Sumi-e and Tsutakawa

Erik ReeL painting
Erik ReeL, Opus 1701, Psychic Fire, acrylic on paper

Q:  At Washington, you studied with George Tsutakawa. What was that like?

ReeL: Yes, in the required water color class we had the choice of either the usual British and American water color society approach, which I found consummately boring, or Tsutakawa’s class, which was a formal “way of the brush” traditional sumi-e, or classic Japanese ink-paining class.

Q; You chose sumi-e.  Hadn’t Tobey also studied sumi-e?

ReeL: Yes. This brush technique was a core part of the approach of the Northwest School painters, especially the “flying brush” techniques, where a bold, broad scumbled-like swath of color was  sought, and  transferred well to the heavier Western paints. It was more of a mentality, not a strict application. Tobey was formally trained in it, but when you look carefully and at the full breadth of their work, you’ll see it is there in the brush work of Morris Graves, especially in his work in the 40s, and in the mature work of Guy Anderson and Kenneth Callahan, and of course in the work of the second generation with Tsutakawa and Horiuchi.  None of these artists was interested in preserving any sort of tradition. They were looking for ways to break out of the formal languages and approaches of the American and European art schools.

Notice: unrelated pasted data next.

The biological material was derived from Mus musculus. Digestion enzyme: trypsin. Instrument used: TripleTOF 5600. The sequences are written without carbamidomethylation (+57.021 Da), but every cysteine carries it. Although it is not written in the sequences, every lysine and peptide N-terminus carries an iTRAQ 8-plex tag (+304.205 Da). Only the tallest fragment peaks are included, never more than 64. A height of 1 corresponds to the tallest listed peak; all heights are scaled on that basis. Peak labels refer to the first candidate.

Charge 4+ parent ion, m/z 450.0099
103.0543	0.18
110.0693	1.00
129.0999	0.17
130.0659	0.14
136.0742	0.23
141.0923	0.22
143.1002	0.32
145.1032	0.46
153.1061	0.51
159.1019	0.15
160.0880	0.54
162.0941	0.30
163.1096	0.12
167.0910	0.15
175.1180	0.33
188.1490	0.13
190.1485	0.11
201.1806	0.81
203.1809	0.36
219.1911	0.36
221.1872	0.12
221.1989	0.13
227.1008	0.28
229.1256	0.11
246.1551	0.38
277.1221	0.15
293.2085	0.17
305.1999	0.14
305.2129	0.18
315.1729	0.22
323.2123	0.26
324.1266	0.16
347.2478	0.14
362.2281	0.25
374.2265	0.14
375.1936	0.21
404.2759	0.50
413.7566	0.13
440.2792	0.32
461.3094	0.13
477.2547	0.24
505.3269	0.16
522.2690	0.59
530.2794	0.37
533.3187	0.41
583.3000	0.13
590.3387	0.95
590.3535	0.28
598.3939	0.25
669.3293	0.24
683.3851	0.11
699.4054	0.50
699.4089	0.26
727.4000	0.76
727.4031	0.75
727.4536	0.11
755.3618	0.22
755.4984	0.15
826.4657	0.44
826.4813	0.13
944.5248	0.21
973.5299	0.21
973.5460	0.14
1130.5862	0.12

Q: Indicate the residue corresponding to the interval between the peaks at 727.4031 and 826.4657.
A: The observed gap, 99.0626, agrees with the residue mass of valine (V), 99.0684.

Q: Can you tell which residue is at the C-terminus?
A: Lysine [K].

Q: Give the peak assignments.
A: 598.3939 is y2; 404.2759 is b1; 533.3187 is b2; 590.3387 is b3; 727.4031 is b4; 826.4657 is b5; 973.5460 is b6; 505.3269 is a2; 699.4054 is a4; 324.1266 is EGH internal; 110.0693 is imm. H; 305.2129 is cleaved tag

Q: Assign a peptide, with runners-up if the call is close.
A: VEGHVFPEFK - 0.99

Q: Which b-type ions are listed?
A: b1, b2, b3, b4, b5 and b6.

Q: So they looked East to non-Western sources.

ReeL: In part, yes. But in a way, Seattle is very close to Northern Asia., it’s part of the Pacific rim. One has to remember that for me, growing up in Seattle at that time, in casual conversation when someone said “East” they meant Asia, not New York.  New York was the “East Coast” — if you didn’t add the word “coast” people would assume you were talking about Tokyo or Singapore or something like that.

Q: So to go to the East, you went West, and the West was East of you.  Growing up and coming from the Bay Area, I can appreciate that.

ReeL: Yes, for us the East was West, and the West was East.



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